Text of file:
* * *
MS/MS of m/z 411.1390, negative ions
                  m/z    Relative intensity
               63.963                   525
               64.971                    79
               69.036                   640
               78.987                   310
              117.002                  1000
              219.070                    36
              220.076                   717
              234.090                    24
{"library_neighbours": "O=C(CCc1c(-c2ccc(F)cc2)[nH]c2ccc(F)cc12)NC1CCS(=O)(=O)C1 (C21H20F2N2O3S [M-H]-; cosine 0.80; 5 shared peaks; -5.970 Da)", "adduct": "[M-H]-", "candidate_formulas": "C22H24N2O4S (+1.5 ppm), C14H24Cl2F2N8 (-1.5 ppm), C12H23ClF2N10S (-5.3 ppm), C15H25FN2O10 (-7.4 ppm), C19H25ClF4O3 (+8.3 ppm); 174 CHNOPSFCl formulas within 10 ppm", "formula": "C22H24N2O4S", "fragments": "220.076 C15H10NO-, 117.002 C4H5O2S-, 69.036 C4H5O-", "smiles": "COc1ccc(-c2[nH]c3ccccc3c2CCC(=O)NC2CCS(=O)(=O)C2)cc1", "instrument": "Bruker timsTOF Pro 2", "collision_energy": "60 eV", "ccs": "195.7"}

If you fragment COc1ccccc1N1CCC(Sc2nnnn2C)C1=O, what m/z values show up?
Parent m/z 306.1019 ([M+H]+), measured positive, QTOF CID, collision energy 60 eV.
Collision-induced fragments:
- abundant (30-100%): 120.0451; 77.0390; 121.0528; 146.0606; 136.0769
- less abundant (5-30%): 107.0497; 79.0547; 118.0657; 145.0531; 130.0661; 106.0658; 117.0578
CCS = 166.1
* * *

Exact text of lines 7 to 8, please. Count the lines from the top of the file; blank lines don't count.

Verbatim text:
              117.002                  1000
              219.070                    36